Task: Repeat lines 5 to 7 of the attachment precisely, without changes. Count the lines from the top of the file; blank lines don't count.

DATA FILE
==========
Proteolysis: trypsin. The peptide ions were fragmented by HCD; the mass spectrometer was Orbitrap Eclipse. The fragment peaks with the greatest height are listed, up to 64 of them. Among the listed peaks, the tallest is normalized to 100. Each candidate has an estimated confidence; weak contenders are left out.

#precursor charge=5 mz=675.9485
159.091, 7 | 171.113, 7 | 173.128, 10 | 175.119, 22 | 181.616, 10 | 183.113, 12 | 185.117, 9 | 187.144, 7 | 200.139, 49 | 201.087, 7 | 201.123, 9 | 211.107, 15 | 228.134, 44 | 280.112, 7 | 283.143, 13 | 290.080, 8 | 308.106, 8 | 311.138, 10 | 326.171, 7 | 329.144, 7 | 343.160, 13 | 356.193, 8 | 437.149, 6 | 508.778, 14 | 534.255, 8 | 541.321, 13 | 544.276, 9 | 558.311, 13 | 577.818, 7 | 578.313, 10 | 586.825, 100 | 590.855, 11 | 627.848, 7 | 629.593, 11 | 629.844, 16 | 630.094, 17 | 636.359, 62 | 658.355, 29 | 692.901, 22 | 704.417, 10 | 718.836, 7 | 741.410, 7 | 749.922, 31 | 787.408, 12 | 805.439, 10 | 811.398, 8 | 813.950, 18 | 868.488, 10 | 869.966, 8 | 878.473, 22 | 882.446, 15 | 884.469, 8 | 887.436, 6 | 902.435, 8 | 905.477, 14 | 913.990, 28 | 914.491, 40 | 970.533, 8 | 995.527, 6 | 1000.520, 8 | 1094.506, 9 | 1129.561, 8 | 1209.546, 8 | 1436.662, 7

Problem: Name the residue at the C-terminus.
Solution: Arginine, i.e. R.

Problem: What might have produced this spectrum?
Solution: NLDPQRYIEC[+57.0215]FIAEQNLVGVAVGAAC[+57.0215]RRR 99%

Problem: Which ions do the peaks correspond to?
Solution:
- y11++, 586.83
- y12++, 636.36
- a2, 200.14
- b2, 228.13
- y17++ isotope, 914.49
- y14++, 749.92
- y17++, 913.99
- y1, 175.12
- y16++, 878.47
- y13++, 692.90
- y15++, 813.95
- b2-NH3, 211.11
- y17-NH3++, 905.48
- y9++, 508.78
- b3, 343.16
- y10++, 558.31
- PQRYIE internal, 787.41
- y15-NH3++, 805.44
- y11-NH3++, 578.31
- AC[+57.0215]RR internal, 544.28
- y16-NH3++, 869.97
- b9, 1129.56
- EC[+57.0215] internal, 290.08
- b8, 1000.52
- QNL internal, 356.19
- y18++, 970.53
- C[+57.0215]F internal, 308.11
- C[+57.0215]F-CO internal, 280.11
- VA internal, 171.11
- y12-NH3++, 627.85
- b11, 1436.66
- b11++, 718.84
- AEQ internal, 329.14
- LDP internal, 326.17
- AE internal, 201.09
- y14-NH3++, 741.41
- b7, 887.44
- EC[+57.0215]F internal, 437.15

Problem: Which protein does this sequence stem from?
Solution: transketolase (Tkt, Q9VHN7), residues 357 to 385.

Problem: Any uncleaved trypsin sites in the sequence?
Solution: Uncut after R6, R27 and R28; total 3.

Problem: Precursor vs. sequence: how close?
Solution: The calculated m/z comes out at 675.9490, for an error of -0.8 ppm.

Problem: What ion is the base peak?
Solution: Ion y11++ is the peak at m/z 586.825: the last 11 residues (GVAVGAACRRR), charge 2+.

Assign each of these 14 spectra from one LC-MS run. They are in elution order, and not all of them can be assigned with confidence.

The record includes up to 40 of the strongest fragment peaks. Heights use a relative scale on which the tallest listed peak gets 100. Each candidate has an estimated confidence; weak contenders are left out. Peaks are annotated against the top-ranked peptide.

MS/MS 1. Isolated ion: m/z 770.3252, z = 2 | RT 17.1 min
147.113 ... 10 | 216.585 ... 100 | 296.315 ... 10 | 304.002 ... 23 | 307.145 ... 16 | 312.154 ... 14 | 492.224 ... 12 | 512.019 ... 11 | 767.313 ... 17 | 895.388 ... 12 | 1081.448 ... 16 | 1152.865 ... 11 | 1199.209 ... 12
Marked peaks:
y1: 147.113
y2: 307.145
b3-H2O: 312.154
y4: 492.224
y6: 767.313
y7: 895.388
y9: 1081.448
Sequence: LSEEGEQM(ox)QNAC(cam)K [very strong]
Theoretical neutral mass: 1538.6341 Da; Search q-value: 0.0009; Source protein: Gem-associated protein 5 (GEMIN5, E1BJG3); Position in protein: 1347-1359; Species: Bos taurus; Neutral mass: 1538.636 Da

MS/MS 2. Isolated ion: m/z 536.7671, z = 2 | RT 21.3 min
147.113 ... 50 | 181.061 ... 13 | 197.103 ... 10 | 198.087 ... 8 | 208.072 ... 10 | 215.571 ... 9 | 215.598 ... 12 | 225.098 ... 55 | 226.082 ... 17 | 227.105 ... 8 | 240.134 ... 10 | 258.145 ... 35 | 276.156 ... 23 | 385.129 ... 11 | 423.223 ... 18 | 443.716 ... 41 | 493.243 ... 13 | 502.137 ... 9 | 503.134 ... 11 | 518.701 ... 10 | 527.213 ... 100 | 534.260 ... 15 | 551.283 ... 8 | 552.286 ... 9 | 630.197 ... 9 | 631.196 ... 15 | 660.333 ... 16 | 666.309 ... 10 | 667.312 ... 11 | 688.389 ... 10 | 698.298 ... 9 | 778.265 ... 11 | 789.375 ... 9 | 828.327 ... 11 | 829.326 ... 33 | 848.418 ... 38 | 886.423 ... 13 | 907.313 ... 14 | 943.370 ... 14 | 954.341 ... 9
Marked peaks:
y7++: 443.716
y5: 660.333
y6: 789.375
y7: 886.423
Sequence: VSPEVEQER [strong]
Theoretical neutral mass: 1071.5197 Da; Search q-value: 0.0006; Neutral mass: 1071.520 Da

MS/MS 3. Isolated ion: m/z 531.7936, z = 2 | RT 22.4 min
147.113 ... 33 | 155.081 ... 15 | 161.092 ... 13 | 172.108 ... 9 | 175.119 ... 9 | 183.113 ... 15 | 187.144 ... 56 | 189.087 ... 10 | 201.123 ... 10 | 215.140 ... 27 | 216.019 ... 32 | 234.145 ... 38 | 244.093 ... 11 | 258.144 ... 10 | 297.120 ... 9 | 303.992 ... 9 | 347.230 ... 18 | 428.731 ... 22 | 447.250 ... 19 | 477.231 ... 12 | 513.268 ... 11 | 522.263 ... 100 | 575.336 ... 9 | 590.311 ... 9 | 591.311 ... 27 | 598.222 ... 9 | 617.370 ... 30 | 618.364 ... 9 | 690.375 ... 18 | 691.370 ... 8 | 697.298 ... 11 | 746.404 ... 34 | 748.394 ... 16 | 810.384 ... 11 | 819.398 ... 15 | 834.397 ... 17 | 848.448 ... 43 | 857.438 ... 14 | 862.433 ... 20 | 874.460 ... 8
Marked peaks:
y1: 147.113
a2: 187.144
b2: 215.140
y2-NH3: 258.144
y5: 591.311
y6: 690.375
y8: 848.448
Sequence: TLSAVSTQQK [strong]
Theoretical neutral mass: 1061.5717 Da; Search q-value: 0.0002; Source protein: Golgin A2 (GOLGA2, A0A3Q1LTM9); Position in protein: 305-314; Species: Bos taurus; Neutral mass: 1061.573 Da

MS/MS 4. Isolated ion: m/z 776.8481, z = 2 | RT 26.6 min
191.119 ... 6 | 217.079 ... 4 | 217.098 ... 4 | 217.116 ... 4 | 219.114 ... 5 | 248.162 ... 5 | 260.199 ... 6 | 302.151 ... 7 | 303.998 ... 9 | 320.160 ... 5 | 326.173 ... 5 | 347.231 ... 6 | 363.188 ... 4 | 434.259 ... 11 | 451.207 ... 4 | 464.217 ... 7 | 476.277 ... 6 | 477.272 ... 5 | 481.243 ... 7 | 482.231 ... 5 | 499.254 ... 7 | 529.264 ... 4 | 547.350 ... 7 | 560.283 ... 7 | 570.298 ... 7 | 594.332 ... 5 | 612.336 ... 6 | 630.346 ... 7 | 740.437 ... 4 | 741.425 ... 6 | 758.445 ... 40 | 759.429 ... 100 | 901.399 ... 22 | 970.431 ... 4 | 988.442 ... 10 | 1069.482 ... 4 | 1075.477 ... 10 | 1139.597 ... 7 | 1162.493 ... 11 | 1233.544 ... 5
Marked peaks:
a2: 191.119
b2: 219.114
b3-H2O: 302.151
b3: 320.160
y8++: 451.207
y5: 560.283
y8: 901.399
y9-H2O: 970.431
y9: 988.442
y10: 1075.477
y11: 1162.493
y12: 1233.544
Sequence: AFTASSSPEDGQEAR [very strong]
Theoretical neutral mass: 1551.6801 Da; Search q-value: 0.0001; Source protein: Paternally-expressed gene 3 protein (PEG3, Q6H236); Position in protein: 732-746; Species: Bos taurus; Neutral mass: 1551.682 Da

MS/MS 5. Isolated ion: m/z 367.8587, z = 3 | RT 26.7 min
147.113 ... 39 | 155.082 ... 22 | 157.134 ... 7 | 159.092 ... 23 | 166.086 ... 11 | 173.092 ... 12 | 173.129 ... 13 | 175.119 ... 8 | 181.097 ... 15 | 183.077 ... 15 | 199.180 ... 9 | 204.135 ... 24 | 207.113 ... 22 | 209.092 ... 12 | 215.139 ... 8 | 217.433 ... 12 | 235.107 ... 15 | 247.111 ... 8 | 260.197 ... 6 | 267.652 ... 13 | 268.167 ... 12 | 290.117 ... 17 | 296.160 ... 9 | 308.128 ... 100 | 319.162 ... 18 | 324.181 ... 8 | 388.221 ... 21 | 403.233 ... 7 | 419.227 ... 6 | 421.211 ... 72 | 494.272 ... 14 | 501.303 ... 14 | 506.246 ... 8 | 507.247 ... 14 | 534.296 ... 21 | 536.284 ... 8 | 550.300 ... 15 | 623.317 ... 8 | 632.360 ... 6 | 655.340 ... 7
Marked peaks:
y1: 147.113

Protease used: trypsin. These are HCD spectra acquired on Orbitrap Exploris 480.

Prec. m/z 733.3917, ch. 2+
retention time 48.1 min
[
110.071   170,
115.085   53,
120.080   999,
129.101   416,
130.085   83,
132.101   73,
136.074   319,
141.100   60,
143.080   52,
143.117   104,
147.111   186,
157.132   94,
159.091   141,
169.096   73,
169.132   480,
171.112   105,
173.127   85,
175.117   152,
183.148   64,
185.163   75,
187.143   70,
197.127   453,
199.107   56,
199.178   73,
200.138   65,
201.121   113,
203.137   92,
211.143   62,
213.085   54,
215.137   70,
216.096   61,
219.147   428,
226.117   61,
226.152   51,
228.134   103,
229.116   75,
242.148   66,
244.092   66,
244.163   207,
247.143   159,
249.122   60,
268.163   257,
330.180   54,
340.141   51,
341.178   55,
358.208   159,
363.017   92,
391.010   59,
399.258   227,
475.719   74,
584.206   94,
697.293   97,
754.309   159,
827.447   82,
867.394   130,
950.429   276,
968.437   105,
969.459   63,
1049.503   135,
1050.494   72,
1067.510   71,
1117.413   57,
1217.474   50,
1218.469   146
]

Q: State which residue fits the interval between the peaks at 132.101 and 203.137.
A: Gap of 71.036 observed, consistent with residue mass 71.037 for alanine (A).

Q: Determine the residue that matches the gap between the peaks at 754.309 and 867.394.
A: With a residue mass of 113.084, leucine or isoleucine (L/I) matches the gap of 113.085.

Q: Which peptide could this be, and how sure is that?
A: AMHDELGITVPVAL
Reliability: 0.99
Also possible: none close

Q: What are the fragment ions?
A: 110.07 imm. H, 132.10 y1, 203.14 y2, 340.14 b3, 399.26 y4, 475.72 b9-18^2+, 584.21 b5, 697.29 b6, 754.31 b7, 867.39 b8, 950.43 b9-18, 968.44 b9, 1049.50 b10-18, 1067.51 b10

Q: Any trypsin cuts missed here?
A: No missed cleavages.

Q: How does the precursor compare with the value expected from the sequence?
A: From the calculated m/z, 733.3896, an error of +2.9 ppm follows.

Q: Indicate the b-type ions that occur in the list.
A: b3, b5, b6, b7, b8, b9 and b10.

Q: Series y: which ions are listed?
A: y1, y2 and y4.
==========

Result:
Solution: Arginine, i.e. R.

Problem: What might have produced this spectrum?
Solution: NLDPQRYIEC[+57.0215]FIAEQNLVGVAVGAAC[+57.0215]RRR 99%